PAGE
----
With respect to recommendation 1 of the report, the awarding of costs in a regulatory proceeding as distinct from a trial or other adversarial process is not only impossible but not helpful. To take an obvious example, should Access Copyright be punished in costs in both Government and K- 12 because it did not achieve the amount of the tariff that it requested or should it receive costs on a lesser scale because it achieves only a minimal amount of what it requested. The Board’s role is to set a tariff that is fair and equitable both for the right holders and the users. There are no winners and no losers. In my tenure at the Board, I can hardly think of a situation that would have warranted awarding costs. The legal community that practices before the Board acts in good faith, representing their clients’ interests vigorously. There may be at times examples of “remedial overreach” or expressions of “litigation culture” but this does not warrant costs.
With respect to recommendation 2, as to formalising procedural rules, only 2 of the 15 stakeholders recommended it during the 2015 public consultation on the Report of the Working Committee on Two Procedural Issues. In addition, recommendations 2 and 3 (retain the Model Directive) in my opinion appear to be somewhat contradictory.
Recommendation 4, calling for cultural changes, is probably best answered by looking at what happened when the Board requested parties who regularly appear before it to come together to make the suggested changes to improve the efficiency of the Board, in the form of a Working Committee. Without being too critical, each side chose to advance suggestions which would advance the interests of their clients as opposed to looking at the process as a whole.
With respect to recommendation 5, when doing a comparative analysis, it is crucial to go beyond the simple administrative steps involved in each process and try to assess the burden associated with the quantity and complexity of the issues a tribunal has to deal with. I would be the first to acknowledge that there are perhaps ways to streamline the process but most of the suggestions that I have seen so far are either impractical or not possible given the current structure of the Board. Take case management and/or pre-hearing conferences for example. It would seem to me that all this would do is to increase the complexity and expense of the process without achieving any predictable shortening of the timelines that it takes to render decisions. As for the Model Directive on Procedure, it is designed to facilitate the hearing of all matters on a case-by-case basis in order to deal with complexities as they arise. What is required is the cooperation of those parties who regularly appear before the Board requesting a tariff or objecting to the tariff to realistically assess their positions and seek out the relevant and necessary information to enable the process to proceed expeditiously. This is a significant aspect of the practice before the Board. Each case is governed by a tailored schedule agreed upon by the parties.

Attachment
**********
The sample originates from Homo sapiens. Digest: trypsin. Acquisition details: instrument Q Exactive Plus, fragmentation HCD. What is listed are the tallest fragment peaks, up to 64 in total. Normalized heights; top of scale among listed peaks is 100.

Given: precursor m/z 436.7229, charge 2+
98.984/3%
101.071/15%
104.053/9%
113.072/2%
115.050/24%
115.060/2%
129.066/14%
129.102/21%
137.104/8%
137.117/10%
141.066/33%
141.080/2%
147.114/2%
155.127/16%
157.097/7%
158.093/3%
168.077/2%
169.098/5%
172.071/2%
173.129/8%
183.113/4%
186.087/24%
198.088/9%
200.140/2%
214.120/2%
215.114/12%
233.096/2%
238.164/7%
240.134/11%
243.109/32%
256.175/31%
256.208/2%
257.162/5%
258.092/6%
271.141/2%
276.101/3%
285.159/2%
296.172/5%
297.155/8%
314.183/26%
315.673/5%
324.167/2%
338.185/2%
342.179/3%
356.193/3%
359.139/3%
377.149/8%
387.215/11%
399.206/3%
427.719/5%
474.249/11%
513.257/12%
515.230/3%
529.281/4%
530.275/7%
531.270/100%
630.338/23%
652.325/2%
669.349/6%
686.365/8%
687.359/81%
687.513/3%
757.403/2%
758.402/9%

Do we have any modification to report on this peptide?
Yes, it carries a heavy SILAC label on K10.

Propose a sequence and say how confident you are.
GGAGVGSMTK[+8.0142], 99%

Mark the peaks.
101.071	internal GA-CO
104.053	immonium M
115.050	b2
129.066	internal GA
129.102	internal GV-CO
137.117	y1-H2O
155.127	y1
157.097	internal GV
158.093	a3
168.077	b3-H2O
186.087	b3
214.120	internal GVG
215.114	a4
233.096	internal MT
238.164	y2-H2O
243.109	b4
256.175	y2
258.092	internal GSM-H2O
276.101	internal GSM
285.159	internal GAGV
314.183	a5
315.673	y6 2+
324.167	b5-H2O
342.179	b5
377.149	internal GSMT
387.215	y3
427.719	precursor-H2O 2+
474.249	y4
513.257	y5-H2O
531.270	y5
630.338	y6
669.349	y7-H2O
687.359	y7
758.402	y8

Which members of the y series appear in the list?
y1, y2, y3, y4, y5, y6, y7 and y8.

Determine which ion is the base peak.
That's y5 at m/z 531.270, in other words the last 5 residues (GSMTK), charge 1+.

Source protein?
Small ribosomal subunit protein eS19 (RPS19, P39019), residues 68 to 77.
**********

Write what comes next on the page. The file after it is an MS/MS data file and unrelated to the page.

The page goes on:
Some comments are in order in response.
First, I certainly would not envisage costs being awarded in most or even the majority of cases. Costs awards, in this context, should be used to promote expeditious proceedings, not to defray legal expenses incurred by the parties. As I mentioned in the report, “provisions for the smooth unfolding of litigation have to be backed by sanctions” (at p. 36). They would “be used to punish those who do not comply with the administrative decision-maker’s expectations about culture and conduct” (at p. 41).
Second, there is no contradiction between recommendations 2 and 3. I explained the utility of combining harder- and softer-edged tools for ensuring expeditious proceedings in the following terms: “a regulator can try to punish (top of the pyramid) or to persuade (bottom of the pyramid) or use methods in between these extremes to cause actors to change their attitudes and actions” (at p. 40 and see the diagram on p. 41). The key point is that the full range of tools, ranging from the punitive, to the formal, to the informal and to the exhortatory, should be made available.
Third, the fact that only two stakeholders recommended a particular change is hardly an argument against it. As Chairman Vancise himself goes on to observe “each side chose to advance suggestions which would advance the interests of their clients as opposed to looking at the process as a whole”. Their self-interested views should surely not inhibit the introduction of reforms. The benefit of having outsiders standing above the fray and making objective observations about how participants conduct themselves is precisely the ability to make useful recommendations which the participants themselves, blinded by self-interest, would not be able to envisage.
Finally, I am sympathetic to (and expressly recorded my support for) the need for flexibility in the administrative process. But where, as here, an administrative decision-maker is plagued by delays and is following procedures that are out of line with those followed by its peers, its pleas that it is in a unique position ought to be treated with scepticism. My recommendations would allow the Board to skip procedural steps on a case-by-case basis, but it would have to justify doing so by reference to a baseline established by reference to peer administrative decision-makers who are able to discharge their functions much more effectively.
This content has been updated on November 1, 2016 at 10:21.